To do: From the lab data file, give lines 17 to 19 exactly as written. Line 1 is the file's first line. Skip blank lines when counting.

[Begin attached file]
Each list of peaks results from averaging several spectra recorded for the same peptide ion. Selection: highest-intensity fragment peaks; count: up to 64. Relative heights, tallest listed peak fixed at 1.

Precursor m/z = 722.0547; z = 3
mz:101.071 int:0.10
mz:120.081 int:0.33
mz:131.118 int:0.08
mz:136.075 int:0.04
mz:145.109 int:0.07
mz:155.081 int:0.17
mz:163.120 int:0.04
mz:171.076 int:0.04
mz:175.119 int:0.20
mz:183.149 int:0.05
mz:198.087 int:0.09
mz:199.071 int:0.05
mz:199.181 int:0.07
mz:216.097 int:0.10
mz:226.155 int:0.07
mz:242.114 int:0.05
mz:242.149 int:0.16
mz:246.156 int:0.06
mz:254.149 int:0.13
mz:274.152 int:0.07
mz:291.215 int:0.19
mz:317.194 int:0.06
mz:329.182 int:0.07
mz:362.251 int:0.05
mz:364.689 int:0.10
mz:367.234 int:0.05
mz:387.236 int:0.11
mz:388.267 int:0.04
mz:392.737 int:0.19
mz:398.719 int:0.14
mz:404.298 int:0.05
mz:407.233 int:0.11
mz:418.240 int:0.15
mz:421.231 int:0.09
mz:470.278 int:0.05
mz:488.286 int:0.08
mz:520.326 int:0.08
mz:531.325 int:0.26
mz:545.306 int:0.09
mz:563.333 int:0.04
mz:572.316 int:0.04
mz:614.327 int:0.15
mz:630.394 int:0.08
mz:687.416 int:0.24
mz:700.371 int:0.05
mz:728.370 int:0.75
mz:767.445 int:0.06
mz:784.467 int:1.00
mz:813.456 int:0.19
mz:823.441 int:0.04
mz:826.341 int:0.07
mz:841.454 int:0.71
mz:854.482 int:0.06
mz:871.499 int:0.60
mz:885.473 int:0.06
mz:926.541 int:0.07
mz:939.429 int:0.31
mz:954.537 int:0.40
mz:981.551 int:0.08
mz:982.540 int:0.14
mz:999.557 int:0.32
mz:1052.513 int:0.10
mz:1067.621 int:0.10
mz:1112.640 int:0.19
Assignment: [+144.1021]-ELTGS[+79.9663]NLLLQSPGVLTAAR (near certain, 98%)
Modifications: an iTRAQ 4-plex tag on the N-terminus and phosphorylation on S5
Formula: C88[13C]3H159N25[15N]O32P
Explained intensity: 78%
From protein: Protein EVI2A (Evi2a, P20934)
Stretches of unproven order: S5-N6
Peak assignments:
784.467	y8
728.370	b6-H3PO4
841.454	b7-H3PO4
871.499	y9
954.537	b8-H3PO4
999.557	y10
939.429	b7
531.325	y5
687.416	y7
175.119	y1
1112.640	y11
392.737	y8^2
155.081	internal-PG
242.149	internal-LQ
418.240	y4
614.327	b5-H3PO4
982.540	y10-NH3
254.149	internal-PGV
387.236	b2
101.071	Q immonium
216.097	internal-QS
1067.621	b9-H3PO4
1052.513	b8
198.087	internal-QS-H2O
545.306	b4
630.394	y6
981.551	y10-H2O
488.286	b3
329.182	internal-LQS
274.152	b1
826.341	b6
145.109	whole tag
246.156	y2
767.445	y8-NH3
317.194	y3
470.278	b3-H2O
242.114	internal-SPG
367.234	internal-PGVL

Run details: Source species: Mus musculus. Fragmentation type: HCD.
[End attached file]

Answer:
mz:226.155 int:0.07
mz:242.114 int:0.05
mz:242.149 int:0.16